History has shown us time and time again that this matters very little when nationalistic feelings go South. I am not claiming that this is going to happen in this particar case of Brussels Airways but it would in no way surprise me if it did.
Are you familiar with Dutch nationalistic feelings, including the name calling in the BPost vs PostNL takeover saga? If not, I guess the British being tossed around by the almighty EU and going against all economic common sense, yet persisting in doing surely does.
I'm aware of European nationalistic feelings in general, and I've no doubt that that is one reason the Lufthansa group has sought to preserve the identities of other airlines in the group - SWISS, Austrian, etc. But of course, SWISS and Austrian are full-service carriers, which Brussels Airlines is not. The hybrid model presents a challenge in terms of integration, primarily because Lufthansa customers expect a consistent level of service outside of the Eurowings platform. Brussels Airlines is better suited to integration into Eurowings. Since Brussels is the capital of the European Union, I might even go so far as to suggest that that change would be welcomed in some quarters.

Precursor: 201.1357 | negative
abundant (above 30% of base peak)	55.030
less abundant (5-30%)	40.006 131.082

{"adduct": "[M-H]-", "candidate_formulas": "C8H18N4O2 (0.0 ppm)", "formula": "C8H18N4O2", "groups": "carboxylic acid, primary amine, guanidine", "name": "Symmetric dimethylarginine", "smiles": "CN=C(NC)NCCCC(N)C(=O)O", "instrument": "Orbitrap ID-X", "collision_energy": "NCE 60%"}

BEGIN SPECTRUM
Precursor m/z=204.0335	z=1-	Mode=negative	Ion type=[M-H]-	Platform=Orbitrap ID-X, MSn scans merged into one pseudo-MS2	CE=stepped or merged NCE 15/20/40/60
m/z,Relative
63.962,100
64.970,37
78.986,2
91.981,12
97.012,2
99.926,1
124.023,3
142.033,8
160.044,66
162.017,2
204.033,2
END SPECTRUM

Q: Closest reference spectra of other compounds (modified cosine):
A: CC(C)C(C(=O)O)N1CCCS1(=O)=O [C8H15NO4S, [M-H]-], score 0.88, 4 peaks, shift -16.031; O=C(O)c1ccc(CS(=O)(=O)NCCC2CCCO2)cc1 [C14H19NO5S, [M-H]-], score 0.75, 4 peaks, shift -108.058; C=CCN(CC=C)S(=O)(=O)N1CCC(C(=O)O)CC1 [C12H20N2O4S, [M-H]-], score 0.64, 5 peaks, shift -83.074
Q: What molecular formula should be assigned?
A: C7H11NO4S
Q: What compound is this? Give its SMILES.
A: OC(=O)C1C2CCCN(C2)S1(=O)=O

No one can control such nationalistic sentiments, as you well know, but I am simply stating that, when economic reality is taken into account, the actions of a relatively small workforce at Brussels Airlines will be little use against the giant that is the Lufthansa Group. Lufthansa owns the planes - if the worst really does happen, they can always get someone else to fly them.
Well run companies can be susceptible to takeover, in this case Lufthansa simply bought the shares. Apart from the size difference, as it is no merger, how could it be a merger of equals?
So if LH was not interested in the assets and the market of that airline, why should they have bought it? Up to now Brussels Airlines did better than Eurowings. I think you greatly underestimate the fuss unions can make.
Of course well-run companies can be susceptible to takeover, precisely because they are well-run. However, they often have the luxury of multiple suitors and a great deal of influence over the final deal. A well-run company is not often provided with a "take it or leave it" offer.
My 'Merger of Equals' comment is aimed at the suggestion that every airline purchased by another has the right to retain their name and identity. That assumption, even when applied to the European Market, is false. Lufthansa calls the shots, as well they should.
You're confusing the value of assets with how they are utilized by a company. Air Berlin, for example, had a great deal of very valuable assets (Aircraft, Market Share, etc.), but they were unable to properly organize the company to make best use of those assets. It's no secret that they were valuable, because both Lufthansa and Easyjet attempted to get their hands on different chunks of the company following its collapse, but Air Berlin as an entity was a shoddily-run basket case.
Brussels Airlines has a number of valuable assets, which can be better exploited if integrated into a bigger company (Eurowings) with stronger backing (Lufthansa Group).